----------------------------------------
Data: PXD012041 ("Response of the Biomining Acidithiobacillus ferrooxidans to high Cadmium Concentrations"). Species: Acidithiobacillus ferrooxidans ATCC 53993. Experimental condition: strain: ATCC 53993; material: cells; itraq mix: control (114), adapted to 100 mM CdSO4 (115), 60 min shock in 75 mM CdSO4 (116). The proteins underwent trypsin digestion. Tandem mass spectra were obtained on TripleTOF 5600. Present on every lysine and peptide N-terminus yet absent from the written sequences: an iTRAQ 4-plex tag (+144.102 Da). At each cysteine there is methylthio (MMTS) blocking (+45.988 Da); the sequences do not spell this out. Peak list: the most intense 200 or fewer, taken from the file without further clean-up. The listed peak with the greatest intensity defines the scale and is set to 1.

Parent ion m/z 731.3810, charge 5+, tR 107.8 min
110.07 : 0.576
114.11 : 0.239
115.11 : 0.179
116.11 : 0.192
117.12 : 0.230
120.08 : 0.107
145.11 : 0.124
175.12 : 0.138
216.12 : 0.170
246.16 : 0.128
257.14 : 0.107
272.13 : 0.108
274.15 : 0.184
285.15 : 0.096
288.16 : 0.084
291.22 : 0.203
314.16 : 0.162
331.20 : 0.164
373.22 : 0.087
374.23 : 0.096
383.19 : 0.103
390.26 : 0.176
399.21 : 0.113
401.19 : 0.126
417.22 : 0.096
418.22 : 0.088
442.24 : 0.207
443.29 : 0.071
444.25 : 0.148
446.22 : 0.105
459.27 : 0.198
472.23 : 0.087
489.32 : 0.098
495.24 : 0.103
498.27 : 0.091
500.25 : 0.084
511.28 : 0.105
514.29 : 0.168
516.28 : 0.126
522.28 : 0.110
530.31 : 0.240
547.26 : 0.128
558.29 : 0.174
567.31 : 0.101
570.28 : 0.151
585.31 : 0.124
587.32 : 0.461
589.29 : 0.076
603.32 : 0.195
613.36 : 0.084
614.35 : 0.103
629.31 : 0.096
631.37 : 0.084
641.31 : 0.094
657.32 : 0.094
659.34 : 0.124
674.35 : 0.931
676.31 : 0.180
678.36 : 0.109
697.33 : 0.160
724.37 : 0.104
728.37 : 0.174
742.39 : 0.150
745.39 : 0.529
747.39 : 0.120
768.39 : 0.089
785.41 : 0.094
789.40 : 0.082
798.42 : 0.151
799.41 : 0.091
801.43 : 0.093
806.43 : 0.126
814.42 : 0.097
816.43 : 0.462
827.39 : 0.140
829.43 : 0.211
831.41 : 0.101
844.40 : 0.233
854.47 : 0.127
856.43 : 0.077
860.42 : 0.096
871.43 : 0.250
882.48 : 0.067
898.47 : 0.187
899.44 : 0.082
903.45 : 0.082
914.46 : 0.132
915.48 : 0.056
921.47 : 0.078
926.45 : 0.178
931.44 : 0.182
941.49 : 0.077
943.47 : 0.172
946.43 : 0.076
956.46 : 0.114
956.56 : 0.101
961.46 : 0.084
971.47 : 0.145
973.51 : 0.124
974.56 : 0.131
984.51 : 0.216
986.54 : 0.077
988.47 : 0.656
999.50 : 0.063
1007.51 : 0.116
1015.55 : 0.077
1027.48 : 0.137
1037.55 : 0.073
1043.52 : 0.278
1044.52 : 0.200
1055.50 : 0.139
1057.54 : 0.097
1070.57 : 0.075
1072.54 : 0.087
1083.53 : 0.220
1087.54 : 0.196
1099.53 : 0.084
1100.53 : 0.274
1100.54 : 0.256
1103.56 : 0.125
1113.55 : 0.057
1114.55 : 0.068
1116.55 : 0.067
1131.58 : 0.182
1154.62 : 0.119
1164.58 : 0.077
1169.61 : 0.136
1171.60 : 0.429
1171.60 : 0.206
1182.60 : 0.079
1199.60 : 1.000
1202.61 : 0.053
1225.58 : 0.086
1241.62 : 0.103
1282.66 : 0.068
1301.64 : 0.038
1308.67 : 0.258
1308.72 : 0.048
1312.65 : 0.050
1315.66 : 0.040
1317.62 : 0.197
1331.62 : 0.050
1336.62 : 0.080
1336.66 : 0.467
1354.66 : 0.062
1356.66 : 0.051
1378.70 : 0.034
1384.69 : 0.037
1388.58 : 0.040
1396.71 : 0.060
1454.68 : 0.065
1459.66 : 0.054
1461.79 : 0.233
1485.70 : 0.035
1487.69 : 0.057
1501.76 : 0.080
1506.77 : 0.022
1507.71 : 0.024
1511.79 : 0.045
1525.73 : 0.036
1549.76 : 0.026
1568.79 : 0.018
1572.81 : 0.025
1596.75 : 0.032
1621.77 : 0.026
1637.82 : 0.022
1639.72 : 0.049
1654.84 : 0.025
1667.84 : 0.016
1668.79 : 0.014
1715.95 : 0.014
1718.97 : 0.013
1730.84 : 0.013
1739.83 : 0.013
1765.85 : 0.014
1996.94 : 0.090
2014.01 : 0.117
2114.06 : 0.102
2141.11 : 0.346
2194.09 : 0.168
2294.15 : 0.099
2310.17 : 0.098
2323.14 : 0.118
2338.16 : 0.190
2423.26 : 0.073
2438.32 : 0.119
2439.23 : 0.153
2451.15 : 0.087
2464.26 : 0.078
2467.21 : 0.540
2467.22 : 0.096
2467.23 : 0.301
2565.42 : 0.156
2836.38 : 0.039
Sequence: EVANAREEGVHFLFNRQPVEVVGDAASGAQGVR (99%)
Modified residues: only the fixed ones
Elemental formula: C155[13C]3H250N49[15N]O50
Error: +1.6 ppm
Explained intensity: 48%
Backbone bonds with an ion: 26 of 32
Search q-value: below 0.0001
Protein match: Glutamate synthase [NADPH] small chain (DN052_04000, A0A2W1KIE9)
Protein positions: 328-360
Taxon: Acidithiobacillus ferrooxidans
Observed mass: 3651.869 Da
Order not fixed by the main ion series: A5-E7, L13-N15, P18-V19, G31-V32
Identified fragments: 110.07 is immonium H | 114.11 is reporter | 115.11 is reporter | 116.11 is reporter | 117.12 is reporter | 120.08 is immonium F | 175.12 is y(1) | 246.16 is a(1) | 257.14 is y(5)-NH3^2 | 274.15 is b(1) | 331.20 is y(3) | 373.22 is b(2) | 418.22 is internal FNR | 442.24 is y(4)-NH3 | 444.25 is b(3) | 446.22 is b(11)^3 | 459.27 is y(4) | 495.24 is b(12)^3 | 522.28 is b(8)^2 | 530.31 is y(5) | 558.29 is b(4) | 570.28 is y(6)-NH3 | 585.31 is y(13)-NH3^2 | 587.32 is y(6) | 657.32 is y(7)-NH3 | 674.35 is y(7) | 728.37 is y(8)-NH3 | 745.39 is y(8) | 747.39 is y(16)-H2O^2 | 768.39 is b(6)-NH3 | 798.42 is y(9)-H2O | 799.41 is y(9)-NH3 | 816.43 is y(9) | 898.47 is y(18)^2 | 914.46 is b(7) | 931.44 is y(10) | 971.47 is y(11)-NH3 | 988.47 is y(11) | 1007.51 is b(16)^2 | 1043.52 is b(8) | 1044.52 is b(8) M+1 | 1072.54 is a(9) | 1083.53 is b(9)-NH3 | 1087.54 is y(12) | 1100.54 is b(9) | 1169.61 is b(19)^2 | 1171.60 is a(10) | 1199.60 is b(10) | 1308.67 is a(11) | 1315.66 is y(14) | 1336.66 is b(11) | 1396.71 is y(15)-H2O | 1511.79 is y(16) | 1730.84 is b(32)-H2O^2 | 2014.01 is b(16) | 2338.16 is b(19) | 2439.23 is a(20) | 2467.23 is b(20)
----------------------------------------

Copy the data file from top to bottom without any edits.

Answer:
Data: PXD012041 ("Response of the Biomining Acidithiobacillus ferrooxidans to high Cadmium Concentrations"). Species: Acidithiobacillus ferrooxidans ATCC 53993. Experimental condition: strain: ATCC 53993; material: cells; itraq mix: control (114), adapted to 100 mM CdSO4 (115), 60 min shock in 75 mM CdSO4 (116). The proteins underwent trypsin digestion. Tandem mass spectra were obtained on TripleTOF 5600. Present on every lysine and peptide N-terminus yet absent from the written sequences: an iTRAQ 4-plex tag (+144.102 Da). At each cysteine there is methylthio (MMTS) blocking (+45.988 Da); the sequences do not spell this out. Peak list: the most intense 200 or fewer, taken from the file without further clean-up. The listed peak with the greatest intensity defines the scale and is set to 1.

Parent ion m/z 731.3810, charge 5+, tR 107.8 min
110.07 : 0.576
114.11 : 0.239
115.11 : 0.179
116.11 : 0.192
117.12 : 0.230
120.08 : 0.107
145.11 : 0.124
175.12 : 0.138
216.12 : 0.170
246.16 : 0.128
257.14 : 0.107
272.13 : 0.108
274.15 : 0.184
285.15 : 0.096
288.16 : 0.084
291.22 : 0.203
314.16 : 0.162
331.20 : 0.164
373.22 : 0.087
374.23 : 0.096
383.19 : 0.103
390.26 : 0.176
399.21 : 0.113
401.19 : 0.126
417.22 : 0.096
418.22 : 0.088
442.24 : 0.207
443.29 : 0.071
444.25 : 0.148
446.22 : 0.105
459.27 : 0.198
472.23 : 0.087
489.32 : 0.098
495.24 : 0.103
498.27 : 0.091
500.25 : 0.084
511.28 : 0.105
514.29 : 0.168
516.28 : 0.126
522.28 : 0.110
530.31 : 0.240
547.26 : 0.128
558.29 : 0.174
567.31 : 0.101
570.28 : 0.151
585.31 : 0.124
587.32 : 0.461
589.29 : 0.076
603.32 : 0.195
613.36 : 0.084
614.35 : 0.103
629.31 : 0.096
631.37 : 0.084
641.31 : 0.094
657.32 : 0.094
659.34 : 0.124
674.35 : 0.931
676.31 : 0.180
678.36 : 0.109
697.33 : 0.160
724.37 : 0.104
728.37 : 0.174
742.39 : 0.150
745.39 : 0.529
747.39 : 0.120
768.39 : 0.089
785.41 : 0.094
789.40 : 0.082
798.42 : 0.151
799.41 : 0.091
801.43 : 0.093
806.43 : 0.126
814.42 : 0.097
816.43 : 0.462
827.39 : 0.140
829.43 : 0.211
831.41 : 0.101
844.40 : 0.233
854.47 : 0.127
856.43 : 0.077
860.42 : 0.096
871.43 : 0.250
882.48 : 0.067
898.47 : 0.187
899.44 : 0.082
903.45 : 0.082
914.46 : 0.132
915.48 : 0.056
921.47 : 0.078
926.45 : 0.178
931.44 : 0.182
941.49 : 0.077
943.47 : 0.172
946.43 : 0.076
956.46 : 0.114
956.56 : 0.101
961.46 : 0.084
971.47 : 0.145
973.51 : 0.124
974.56 : 0.131
984.51 : 0.216
986.54 : 0.077
988.47 : 0.656
999.50 : 0.063
1007.51 : 0.116
1015.55 : 0.077
1027.48 : 0.137
1037.55 : 0.073
1043.52 : 0.278
1044.52 : 0.200
1055.50 : 0.139
1057.54 : 0.097
1070.57 : 0.075
1072.54 : 0.087
1083.53 : 0.220
1087.54 : 0.196
1099.53 : 0.084
1100.53 : 0.274
1100.54 : 0.256
1103.56 : 0.125
1113.55 : 0.057
1114.55 : 0.068
1116.55 : 0.067
1131.58 : 0.182
1154.62 : 0.119
1164.58 : 0.077
1169.61 : 0.136
1171.60 : 0.429
1171.60 : 0.206
1182.60 : 0.079
1199.60 : 1.000
1202.61 : 0.053
1225.58 : 0.086
1241.62 : 0.103
1282.66 : 0.068
1301.64 : 0.038
1308.67 : 0.258
1308.72 : 0.048
1312.65 : 0.050
1315.66 : 0.040
1317.62 : 0.197
1331.62 : 0.050
1336.62 : 0.080
1336.66 : 0.467
1354.66 : 0.062
1356.66 : 0.051
1378.70 : 0.034
1384.69 : 0.037
1388.58 : 0.040
1396.71 : 0.060
1454.68 : 0.065
1459.66 : 0.054
1461.79 : 0.233
1485.70 : 0.035
1487.69 : 0.057
1501.76 : 0.080
1506.77 : 0.022
1507.71 : 0.024
1511.79 : 0.045
1525.73 : 0.036
1549.76 : 0.026
1568.79 : 0.018
1572.81 : 0.025
1596.75 : 0.032
1621.77 : 0.026
1637.82 : 0.022
1639.72 : 0.049
1654.84 : 0.025
1667.84 : 0.016
1668.79 : 0.014
1715.95 : 0.014
1718.97 : 0.013
1730.84 : 0.013
1739.83 : 0.013
1765.85 : 0.014
1996.94 : 0.090
2014.01 : 0.117
2114.06 : 0.102
2141.11 : 0.346
2194.09 : 0.168
2294.15 : 0.099
2310.17 : 0.098
2323.14 : 0.118
2338.16 : 0.190
2423.26 : 0.073
2438.32 : 0.119
2439.23 : 0.153
2451.15 : 0.087
2464.26 : 0.078
2467.21 : 0.540
2467.22 : 0.096
2467.23 : 0.301
2565.42 : 0.156
2836.38 : 0.039
Sequence: EVANAREEGVHFLFNRQPVEVVGDAASGAQGVR (99%)
Modified residues: only the fixed ones
Elemental formula: C155[13C]3H250N49[15N]O50
Error: +1.6 ppm
Explained intensity: 48%
Backbone bonds with an ion: 26 of 32
Search q-value: below 0.0001
Protein match: Glutamate synthase [NADPH] small chain (DN052_04000, A0A2W1KIE9)
Protein positions: 328-360
Taxon: Acidithiobacillus ferrooxidans
Observed mass: 3651.869 Da
Order not fixed by the main ion series: A5-E7, L13-N15, P18-V19, G31-V32
Identified fragments: 110.07 is immonium H | 114.11 is reporter | 115.11 is reporter | 116.11 is reporter | 117.12 is reporter | 120.08 is immonium F | 175.12 is y(1) | 246.16 is a(1) | 257.14 is y(5)-NH3^2 | 274.15 is b(1) | 331.20 is y(3) | 373.22 is b(2) | 418.22 is internal FNR | 442.24 is y(4)-NH3 | 444.25 is b(3) | 446.22 is b(11)^3 | 459.27 is y(4) | 495.24 is b(12)^3 | 522.28 is b(8)^2 | 530.31 is y(5) | 558.29 is b(4) | 570.28 is y(6)-NH3 | 585.31 is y(13)-NH3^2 | 587.32 is y(6) | 657.32 is y(7)-NH3 | 674.35 is y(7) | 728.37 is y(8)-NH3 | 745.39 is y(8) | 747.39 is y(16)-H2O^2 | 768.39 is b(6)-NH3 | 798.42 is y(9)-H2O | 799.41 is y(9)-NH3 | 816.43 is y(9) | 898.47 is y(18)^2 | 914.46 is b(7) | 931.44 is y(10) | 971.47 is y(11)-NH3 | 988.47 is y(11) | 1007.51 is b(16)^2 | 1043.52 is b(8) | 1044.52 is b(8) M+1 | 1072.54 is a(9) | 1083.53 is b(9)-NH3 | 1087.54 is y(12) | 1100.54 is b(9) | 1169.61 is b(19)^2 | 1171.60 is a(10) | 1199.60 is b(10) | 1308.67 is a(11) | 1315.66 is y(14) | 1336.66 is b(11) | 1396.71 is y(15)-H2O | 1511.79 is y(16) | 1730.84 is b(32)-H2O^2 | 2014.01 is b(16) | 2338.16 is b(19) | 2439.23 is a(20) | 2467.23 is b(20)